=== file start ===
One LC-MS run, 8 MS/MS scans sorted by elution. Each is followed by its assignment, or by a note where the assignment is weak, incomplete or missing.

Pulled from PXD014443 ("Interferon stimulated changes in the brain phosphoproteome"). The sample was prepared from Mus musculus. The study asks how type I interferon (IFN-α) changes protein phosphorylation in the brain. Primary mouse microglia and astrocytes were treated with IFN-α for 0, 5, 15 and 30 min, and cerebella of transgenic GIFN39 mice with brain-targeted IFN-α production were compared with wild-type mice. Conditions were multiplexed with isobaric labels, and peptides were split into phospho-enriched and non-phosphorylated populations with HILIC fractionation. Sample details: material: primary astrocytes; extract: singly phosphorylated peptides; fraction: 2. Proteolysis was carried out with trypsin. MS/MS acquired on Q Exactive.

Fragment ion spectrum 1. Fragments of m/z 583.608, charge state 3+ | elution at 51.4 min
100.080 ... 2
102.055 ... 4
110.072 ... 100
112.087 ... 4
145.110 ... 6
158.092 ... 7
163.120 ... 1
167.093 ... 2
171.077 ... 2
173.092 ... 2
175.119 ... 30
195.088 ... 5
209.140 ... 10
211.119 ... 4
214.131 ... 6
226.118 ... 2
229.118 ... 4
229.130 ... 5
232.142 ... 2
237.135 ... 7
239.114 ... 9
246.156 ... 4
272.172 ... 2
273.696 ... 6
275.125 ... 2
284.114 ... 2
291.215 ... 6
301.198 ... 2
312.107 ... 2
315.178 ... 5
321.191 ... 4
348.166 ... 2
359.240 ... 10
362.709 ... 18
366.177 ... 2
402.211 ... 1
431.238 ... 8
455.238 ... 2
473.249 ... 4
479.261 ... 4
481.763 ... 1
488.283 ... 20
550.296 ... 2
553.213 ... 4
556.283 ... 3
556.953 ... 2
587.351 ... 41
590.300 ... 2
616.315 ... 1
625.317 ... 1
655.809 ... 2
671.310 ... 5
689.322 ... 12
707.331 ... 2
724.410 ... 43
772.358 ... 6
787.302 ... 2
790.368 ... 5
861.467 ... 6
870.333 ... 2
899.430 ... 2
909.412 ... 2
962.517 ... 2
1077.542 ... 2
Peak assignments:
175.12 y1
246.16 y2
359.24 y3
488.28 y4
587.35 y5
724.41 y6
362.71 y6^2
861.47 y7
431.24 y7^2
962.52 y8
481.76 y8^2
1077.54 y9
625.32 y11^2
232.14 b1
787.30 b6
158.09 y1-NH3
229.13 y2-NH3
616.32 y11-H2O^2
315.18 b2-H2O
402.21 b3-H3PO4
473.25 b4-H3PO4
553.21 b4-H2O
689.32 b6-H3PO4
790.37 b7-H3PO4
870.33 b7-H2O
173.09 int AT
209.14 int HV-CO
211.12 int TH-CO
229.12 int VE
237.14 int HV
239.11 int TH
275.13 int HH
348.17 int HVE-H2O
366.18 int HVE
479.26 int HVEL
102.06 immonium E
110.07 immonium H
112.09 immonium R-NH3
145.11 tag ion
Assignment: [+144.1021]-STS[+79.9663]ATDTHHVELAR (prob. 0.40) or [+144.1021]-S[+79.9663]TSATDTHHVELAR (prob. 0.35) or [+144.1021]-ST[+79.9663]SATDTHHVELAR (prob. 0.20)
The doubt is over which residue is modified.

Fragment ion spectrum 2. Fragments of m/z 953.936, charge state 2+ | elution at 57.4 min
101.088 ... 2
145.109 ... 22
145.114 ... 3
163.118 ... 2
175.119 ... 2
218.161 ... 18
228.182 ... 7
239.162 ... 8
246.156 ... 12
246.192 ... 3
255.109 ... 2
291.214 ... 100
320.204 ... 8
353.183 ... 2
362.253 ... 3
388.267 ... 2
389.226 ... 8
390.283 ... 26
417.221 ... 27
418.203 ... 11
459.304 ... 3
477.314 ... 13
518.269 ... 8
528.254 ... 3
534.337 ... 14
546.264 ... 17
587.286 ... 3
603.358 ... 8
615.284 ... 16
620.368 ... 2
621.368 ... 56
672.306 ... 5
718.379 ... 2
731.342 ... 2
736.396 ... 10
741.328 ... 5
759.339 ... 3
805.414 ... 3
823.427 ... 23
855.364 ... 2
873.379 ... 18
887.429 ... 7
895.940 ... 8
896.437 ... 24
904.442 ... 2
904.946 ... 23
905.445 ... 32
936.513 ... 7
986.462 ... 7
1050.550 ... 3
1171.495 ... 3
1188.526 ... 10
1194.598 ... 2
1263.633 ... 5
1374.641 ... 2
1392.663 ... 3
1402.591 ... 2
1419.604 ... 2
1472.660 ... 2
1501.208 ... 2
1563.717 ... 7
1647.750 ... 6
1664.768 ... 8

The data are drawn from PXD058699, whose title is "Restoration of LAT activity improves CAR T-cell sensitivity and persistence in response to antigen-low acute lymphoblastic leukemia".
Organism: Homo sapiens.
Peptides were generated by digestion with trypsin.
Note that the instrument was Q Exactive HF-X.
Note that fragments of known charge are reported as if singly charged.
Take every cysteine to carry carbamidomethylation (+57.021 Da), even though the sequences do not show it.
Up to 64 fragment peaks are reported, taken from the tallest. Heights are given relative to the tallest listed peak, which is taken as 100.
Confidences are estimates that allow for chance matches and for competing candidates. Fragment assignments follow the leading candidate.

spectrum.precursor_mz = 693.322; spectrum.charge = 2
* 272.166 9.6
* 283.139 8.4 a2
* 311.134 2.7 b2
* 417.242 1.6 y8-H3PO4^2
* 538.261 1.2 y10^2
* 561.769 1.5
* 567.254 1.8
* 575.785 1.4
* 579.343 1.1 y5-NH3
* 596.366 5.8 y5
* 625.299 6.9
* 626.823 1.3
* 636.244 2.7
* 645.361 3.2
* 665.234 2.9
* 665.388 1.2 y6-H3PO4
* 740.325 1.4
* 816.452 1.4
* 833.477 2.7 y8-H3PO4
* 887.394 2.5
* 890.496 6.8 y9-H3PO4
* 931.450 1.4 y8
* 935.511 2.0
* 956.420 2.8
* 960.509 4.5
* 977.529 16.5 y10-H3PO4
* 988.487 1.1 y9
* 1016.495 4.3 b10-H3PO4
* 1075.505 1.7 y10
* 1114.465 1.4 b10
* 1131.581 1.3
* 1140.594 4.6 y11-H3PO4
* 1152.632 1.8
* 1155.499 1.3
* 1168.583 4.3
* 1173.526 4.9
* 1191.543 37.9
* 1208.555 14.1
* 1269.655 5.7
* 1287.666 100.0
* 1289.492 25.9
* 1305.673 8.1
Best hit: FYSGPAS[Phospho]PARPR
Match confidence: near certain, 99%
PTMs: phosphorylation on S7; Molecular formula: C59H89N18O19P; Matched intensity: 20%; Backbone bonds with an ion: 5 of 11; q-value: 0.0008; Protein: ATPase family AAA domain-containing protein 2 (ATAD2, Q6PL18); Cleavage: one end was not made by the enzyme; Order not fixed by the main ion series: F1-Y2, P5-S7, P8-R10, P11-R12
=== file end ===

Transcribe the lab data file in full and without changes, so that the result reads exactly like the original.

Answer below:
One LC-MS run, 8 MS/MS scans sorted by elution. Each is followed by its assignment, or by a note where the assignment is weak, incomplete or missing.

Pulled from PXD014443 ("Interferon stimulated changes in the brain phosphoproteome"). The sample was prepared from Mus musculus. The study asks how type I interferon (IFN-α) changes protein phosphorylation in the brain. Primary mouse microglia and astrocytes were treated with IFN-α for 0, 5, 15 and 30 min, and cerebella of transgenic GIFN39 mice with brain-targeted IFN-α production were compared with wild-type mice. Conditions were multiplexed with isobaric labels, and peptides were split into phospho-enriched and non-phosphorylated populations with HILIC fractionation. Sample details: material: primary astrocytes; extract: singly phosphorylated peptides; fraction: 2. Proteolysis was carried out with trypsin. MS/MS acquired on Q Exactive.

Fragment ion spectrum 1. Fragments of m/z 583.608, charge state 3+ | elution at 51.4 min
100.080 ... 2
102.055 ... 4
110.072 ... 100
112.087 ... 4
145.110 ... 6
158.092 ... 7
163.120 ... 1
167.093 ... 2
171.077 ... 2
173.092 ... 2
175.119 ... 30
195.088 ... 5
209.140 ... 10
211.119 ... 4
214.131 ... 6
226.118 ... 2
229.118 ... 4
229.130 ... 5
232.142 ... 2
237.135 ... 7
239.114 ... 9
246.156 ... 4
272.172 ... 2
273.696 ... 6
275.125 ... 2
284.114 ... 2
291.215 ... 6
301.198 ... 2
312.107 ... 2
315.178 ... 5
321.191 ... 4
348.166 ... 2
359.240 ... 10
362.709 ... 18
366.177 ... 2
402.211 ... 1
431.238 ... 8
455.238 ... 2
473.249 ... 4
479.261 ... 4
481.763 ... 1
488.283 ... 20
550.296 ... 2
553.213 ... 4
556.283 ... 3
556.953 ... 2
587.351 ... 41
590.300 ... 2
616.315 ... 1
625.317 ... 1
655.809 ... 2
671.310 ... 5
689.322 ... 12
707.331 ... 2
724.410 ... 43
772.358 ... 6
787.302 ... 2
790.368 ... 5
861.467 ... 6
870.333 ... 2
899.430 ... 2
909.412 ... 2
962.517 ... 2
1077.542 ... 2
Peak assignments:
175.12 y1
246.16 y2
359.24 y3
488.28 y4
587.35 y5
724.41 y6
362.71 y6^2
861.47 y7
431.24 y7^2
962.52 y8
481.76 y8^2
1077.54 y9
625.32 y11^2
232.14 b1
787.30 b6
158.09 y1-NH3
229.13 y2-NH3
616.32 y11-H2O^2
315.18 b2-H2O
402.21 b3-H3PO4
473.25 b4-H3PO4
553.21 b4-H2O
689.32 b6-H3PO4
790.37 b7-H3PO4
870.33 b7-H2O
173.09 int AT
209.14 int HV-CO
211.12 int TH-CO
229.12 int VE
237.14 int HV
239.11 int TH
275.13 int HH
348.17 int HVE-H2O
366.18 int HVE
479.26 int HVEL
102.06 immonium E
110.07 immonium H
112.09 immonium R-NH3
145.11 tag ion
Assignment: [+144.1021]-STS[+79.9663]ATDTHHVELAR (prob. 0.40) or [+144.1021]-S[+79.9663]TSATDTHHVELAR (prob. 0.35) or [+144.1021]-ST[+79.9663]SATDTHHVELAR (prob. 0.20)
The doubt is over which residue is modified.

Fragment ion spectrum 2. Fragments of m/z 953.936, charge state 2+ | elution at 57.4 min
101.088 ... 2
145.109 ... 22
145.114 ... 3
163.118 ... 2
175.119 ... 2
218.161 ... 18
228.182 ... 7
239.162 ... 8
246.156 ... 12
246.192 ... 3
255.109 ... 2
291.214 ... 100
320.204 ... 8
353.183 ... 2
362.253 ... 3
388.267 ... 2
389.226 ... 8
390.283 ... 26
417.221 ... 27
418.203 ... 11
459.304 ... 3
477.314 ... 13
518.269 ... 8
528.254 ... 3
534.337 ... 14
546.264 ... 17
587.286 ... 3
603.358 ... 8
615.284 ... 16
620.368 ... 2
621.368 ... 56
672.306 ... 5
718.379 ... 2
731.342 ... 2
736.396 ... 10
741.328 ... 5
759.339 ... 3
805.414 ... 3
823.427 ... 23
855.364 ... 2
873.379 ... 18
887.429 ... 7
895.940 ... 8
896.437 ... 24
904.442 ... 2
904.946 ... 23
905.445 ... 32
936.513 ... 7
986.462 ... 7
1050.550 ... 3
1171.495 ... 3
1188.526 ... 10
1194.598 ... 2
1263.633 ... 5
1374.641 ... 2
1392.663 ... 3
1402.591 ... 2
1419.604 ... 2
1472.660 ... 2
1501.208 ... 2
1563.717 ... 7
1647.750 ... 6
1664.768 ... 8

The data are drawn from PXD058699, whose title is "Restoration of LAT activity improves CAR T-cell sensitivity and persistence in response to antigen-low acute lymphoblastic leukemia".
Organism: Homo sapiens.
Peptides were generated by digestion with trypsin.
Note that the instrument was Q Exactive HF-X.
Note that fragments of known charge are reported as if singly charged.
Take every cysteine to carry carbamidomethylation (+57.021 Da), even though the sequences do not show it.
Up to 64 fragment peaks are reported, taken from the tallest. Heights are given relative to the tallest listed peak, which is taken as 100.
Confidences are estimates that allow for chance matches and for competing candidates. Fragment assignments follow the leading candidate.

spectrum.precursor_mz = 693.322; spectrum.charge = 2
* 272.166 9.6
* 283.139 8.4 a2
* 311.134 2.7 b2
* 417.242 1.6 y8-H3PO4^2
* 538.261 1.2 y10^2
* 561.769 1.5
* 567.254 1.8
* 575.785 1.4
* 579.343 1.1 y5-NH3
* 596.366 5.8 y5
* 625.299 6.9
* 626.823 1.3
* 636.244 2.7
* 645.361 3.2
* 665.234 2.9
* 665.388 1.2 y6-H3PO4
* 740.325 1.4
* 816.452 1.4
* 833.477 2.7 y8-H3PO4
* 887.394 2.5
* 890.496 6.8 y9-H3PO4
* 931.450 1.4 y8
* 935.511 2.0
* 956.420 2.8
* 960.509 4.5
* 977.529 16.5 y10-H3PO4
* 988.487 1.1 y9
* 1016.495 4.3 b10-H3PO4
* 1075.505 1.7 y10
* 1114.465 1.4 b10
* 1131.581 1.3
* 1140.594 4.6 y11-H3PO4
* 1152.632 1.8
* 1155.499 1.3
* 1168.583 4.3
* 1173.526 4.9
* 1191.543 37.9
* 1208.555 14.1
* 1269.655 5.7
* 1287.666 100.0
* 1289.492 25.9
* 1305.673 8.1
Best hit: FYSGPAS[Phospho]PARPR
Match confidence: near certain, 99%
PTMs: phosphorylation on S7; Molecular formula: C59H89N18O19P; Matched intensity: 20%; Backbone bonds with an ion: 5 of 11; q-value: 0.0008; Protein: ATPase family AAA domain-containing protein 2 (ATAD2, Q6PL18); Cleavage: one end was not made by the enzyme; Order not fixed by the main ion series: F1-Y2, P5-S7, P8-R10, P11-R12